mulsd   xmm1, xmm2

        pxor    xmm2, xmm2

        cvtsi2sdq       xmm2, QWORD PTR [rsp]

        addsd   xmm1, xmm2

        subsd   xmm0, xmm1

        call    printf

        xor     eax, eax

        add     rsp, 40

        ret

.LC1:

        .long   3894859413

        .long   1041313291

Test B

.LC0:

        .string "NO CLASS, %d iterations:\n"

.LC2:

        .string "Time: %.5f seconds\n"

main:

        pxor    xmm0, xmm0

        sub     rsp, 40

        mov     esi, 100000000

        mov     edi, OFFSET FLAT:.LC0

        xor     eax, eax

        movaps  XMMWORD PTR [rsp], xmm0

        movaps  XMMWORD PTR [rsp+16], xmm0

        call    printf

        mov     rsi, rsp

        mov     edi, 1

        call    clock_gettime

        lea     rsi, [rsp+16]

        mov     edi, 1

        call    clock_gettime

        pxor    xmm0, xmm0

        mov     edi, OFFSET FLAT:.LC2

        movsd   xmm2, QWORD PTR .LC1[rip]

        mov     eax, 1

        pxor    xmm1, xmm1

        cvtsi2sdq       xmm0, QWORD PTR [rsp+24]

        mulsd   xmm0, xmm2

        cvtsi2sdq       xmm1, QWORD PTR [rsp+16]

        addsd   xmm0, xmm1

        pxor    xmm1, xmm1

        cvtsi2sdq       xmm1, QWORD PTR [rsp+8]

        mulsd   xmm1, xmm2

        pxor    xmm2, xmm2

        cvtsi2sdq       xmm2, QWORD PTR [rsp]

        addsd   xmm1, xmm2

        subsd   xmm0, xmm1

        call    printf

        xor     eax, eax

        add     rsp, 40

        ret

.LC1:

        .long   3894859413

        .long   1041313291

The only difference was the string definition.

.string "USING CLASS, %d iterations:\n"          .string "NO CLASS, %d iterations:\n"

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Just kinda thinking out loud, but it seems to me like if you've worked yourself into some kind of corner where you have to optimize how many instructions get spit out for using for loops, then something else is already wrong.  I can understand that some people are more comfortable working with structures and things that either make life easier, or make code more readable in exchange for some overhead, and I get that a literal for-loop is not always the most appropriate choice, but a lot of these sort of "utility functions" strike me as trying to out-smart the language, or be clever for clever's sake, with not much real world benefit.  Great, you've shaved a few micro seconds from your iteration code - but the real problem might be that you're iterating over too many things in the first place, since we're optimizing loops instead of optimizing the actual content of the game scene or whatever else have you.  ¯\_(?)_/¯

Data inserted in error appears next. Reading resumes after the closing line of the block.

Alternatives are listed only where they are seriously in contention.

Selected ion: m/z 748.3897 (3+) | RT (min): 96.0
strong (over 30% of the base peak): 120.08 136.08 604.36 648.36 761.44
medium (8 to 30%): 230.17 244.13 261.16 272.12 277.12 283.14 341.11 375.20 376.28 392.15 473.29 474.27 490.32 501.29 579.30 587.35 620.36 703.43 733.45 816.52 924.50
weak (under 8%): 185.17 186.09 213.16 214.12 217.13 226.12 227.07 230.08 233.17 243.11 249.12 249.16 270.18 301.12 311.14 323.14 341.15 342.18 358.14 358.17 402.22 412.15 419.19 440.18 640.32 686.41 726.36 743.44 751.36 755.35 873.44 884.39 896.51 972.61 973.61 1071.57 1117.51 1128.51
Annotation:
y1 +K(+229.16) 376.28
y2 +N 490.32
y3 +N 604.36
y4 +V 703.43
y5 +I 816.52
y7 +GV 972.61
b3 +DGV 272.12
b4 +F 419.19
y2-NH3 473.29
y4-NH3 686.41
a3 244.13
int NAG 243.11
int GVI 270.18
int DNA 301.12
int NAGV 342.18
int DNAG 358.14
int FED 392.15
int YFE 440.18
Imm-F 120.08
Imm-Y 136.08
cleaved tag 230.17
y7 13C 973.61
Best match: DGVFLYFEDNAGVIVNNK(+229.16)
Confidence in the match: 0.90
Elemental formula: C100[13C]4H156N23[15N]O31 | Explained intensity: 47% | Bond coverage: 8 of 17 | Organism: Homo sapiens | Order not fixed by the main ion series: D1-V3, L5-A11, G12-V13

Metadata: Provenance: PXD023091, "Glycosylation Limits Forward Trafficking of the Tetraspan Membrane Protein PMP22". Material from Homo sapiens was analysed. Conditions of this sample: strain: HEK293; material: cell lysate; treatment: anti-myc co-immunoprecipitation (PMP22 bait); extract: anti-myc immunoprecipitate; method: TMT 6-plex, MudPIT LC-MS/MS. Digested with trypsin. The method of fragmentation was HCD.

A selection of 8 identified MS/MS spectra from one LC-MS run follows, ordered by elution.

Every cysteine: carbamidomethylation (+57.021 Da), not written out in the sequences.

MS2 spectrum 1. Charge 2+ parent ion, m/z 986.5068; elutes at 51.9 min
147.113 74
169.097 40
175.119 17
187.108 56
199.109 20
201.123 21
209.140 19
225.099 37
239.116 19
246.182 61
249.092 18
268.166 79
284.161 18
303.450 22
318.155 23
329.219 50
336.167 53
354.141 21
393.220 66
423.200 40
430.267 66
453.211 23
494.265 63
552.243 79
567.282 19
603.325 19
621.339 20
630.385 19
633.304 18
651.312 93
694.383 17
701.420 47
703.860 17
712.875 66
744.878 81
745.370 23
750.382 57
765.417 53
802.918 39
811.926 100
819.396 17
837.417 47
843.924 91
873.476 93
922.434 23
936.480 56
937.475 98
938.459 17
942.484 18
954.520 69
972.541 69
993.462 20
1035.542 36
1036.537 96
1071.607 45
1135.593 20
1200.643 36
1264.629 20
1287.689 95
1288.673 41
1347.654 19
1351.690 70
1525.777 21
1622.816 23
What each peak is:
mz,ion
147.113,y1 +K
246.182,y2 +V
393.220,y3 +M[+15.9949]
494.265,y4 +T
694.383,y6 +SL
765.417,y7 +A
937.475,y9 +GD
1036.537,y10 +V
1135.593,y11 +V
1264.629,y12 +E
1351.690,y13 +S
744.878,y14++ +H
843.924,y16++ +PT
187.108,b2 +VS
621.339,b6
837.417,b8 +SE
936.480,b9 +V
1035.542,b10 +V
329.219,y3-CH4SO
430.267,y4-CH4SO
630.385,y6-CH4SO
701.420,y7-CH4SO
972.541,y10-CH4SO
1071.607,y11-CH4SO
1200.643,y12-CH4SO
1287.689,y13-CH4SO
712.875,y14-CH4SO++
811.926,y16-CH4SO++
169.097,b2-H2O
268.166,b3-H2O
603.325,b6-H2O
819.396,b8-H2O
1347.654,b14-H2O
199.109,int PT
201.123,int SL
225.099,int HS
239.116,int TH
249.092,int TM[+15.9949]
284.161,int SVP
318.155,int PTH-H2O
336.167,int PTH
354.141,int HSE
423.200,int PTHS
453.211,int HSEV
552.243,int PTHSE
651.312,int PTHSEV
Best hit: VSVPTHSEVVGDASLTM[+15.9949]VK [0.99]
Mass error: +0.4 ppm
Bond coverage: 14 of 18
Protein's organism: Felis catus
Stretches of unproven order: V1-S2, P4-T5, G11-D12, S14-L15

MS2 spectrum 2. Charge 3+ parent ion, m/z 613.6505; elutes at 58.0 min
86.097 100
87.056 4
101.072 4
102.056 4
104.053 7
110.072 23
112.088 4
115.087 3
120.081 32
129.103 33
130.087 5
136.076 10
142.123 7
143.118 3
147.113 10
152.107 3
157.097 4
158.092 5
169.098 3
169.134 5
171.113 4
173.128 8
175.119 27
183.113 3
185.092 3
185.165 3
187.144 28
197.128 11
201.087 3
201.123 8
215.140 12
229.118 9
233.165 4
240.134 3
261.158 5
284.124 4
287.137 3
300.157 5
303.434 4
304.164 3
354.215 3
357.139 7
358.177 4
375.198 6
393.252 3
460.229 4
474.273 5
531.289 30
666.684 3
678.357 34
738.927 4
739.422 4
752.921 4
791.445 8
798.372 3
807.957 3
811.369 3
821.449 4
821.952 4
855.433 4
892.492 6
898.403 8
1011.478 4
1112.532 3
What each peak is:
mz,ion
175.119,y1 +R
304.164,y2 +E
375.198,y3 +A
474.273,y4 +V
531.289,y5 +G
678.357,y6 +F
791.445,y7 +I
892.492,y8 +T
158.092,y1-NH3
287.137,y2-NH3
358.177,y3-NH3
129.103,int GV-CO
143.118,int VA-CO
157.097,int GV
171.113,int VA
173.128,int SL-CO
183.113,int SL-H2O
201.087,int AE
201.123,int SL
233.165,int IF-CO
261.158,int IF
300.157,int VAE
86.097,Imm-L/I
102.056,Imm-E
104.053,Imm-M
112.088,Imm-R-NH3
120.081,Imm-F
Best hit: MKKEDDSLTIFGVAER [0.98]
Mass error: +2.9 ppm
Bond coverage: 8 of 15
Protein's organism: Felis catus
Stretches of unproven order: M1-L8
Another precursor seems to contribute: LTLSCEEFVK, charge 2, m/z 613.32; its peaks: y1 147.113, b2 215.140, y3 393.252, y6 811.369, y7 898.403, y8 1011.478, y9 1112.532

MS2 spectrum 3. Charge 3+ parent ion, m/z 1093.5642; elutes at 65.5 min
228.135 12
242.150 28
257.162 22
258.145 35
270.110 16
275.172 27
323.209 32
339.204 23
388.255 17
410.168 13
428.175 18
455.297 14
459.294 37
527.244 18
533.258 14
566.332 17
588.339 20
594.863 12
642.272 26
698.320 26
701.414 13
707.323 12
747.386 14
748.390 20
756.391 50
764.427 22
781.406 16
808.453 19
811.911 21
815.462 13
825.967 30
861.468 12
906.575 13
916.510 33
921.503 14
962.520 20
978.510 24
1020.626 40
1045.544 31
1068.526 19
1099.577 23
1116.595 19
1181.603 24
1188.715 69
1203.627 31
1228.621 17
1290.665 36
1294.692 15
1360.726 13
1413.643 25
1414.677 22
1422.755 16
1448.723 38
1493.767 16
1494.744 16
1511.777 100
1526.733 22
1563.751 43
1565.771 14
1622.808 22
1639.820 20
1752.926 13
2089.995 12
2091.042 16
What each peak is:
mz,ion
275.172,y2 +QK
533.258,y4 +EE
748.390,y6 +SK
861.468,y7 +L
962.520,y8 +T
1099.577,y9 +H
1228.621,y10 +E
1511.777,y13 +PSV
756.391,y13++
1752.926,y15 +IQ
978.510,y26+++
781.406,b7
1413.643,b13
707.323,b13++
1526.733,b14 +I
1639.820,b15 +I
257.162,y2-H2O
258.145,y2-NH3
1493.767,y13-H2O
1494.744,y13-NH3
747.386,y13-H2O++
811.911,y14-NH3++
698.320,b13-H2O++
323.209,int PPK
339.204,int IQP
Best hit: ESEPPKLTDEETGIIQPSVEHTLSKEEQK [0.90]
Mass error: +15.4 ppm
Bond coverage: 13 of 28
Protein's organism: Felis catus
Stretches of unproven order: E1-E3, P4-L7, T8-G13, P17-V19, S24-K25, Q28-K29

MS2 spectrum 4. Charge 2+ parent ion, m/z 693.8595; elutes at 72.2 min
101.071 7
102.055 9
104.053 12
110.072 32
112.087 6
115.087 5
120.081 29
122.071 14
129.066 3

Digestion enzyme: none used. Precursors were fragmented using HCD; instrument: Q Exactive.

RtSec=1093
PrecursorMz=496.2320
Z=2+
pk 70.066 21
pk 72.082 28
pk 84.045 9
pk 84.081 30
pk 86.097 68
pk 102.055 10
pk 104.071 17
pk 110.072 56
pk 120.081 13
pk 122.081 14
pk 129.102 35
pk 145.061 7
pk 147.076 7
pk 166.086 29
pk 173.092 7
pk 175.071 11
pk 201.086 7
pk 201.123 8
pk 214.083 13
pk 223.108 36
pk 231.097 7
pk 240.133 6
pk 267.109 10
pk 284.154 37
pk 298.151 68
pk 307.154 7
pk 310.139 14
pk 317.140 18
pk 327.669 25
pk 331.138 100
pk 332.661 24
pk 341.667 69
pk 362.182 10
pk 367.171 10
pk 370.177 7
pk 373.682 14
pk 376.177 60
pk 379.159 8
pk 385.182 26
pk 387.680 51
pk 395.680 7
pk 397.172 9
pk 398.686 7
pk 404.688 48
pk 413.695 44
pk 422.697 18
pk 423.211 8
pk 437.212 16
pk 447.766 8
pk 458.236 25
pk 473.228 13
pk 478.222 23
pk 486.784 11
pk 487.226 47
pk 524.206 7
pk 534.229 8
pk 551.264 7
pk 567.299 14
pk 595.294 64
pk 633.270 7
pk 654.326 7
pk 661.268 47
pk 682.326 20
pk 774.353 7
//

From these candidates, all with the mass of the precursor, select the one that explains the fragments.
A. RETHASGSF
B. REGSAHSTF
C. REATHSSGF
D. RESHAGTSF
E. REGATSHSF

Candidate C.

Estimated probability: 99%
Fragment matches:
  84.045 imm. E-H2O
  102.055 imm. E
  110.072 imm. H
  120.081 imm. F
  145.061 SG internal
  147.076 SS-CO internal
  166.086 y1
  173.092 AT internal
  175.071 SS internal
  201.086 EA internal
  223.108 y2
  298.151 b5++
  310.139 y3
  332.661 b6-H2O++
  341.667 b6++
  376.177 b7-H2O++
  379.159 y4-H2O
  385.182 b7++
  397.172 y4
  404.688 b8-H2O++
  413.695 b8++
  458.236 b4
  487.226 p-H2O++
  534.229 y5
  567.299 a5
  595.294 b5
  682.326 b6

To be fair, I do spend a lot of time in javascript-land where people invent all kinds of "clever" nonsense- trying to recreate features of languages they're more comfortable with, or trying to turn every tiny function of a system into "modules" with all the overhead and process and dependencies etc. that go along with it *cough*node*cough*.

I won't claim to have anything really valuable to say about which approach is reaaaaaally "the best" way to go in this specific case, or which is really faster or more correct, but I'm usually very leary of code that's trying to be "clever" when there was no good reason not to use a straightforward approach in the first place.  Just my 2c.

Edited by TedEH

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I know these things emerge from beginners in their beginning years, trying to abstract things, because they are in the heat
I believe the real culprit here is not abstraction but over-generalization for future, currently unknown, extensions. It leads to lots of layers through interfaces, derived classes, etc, all because maybe you need to extend in such and such direction tomorrow.

(Things get worse if you try to build a framework or library, like a game engine, as you really don't know where people will extend it.)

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C/C++ for-loops are overpowered for most uses

 

What the hell?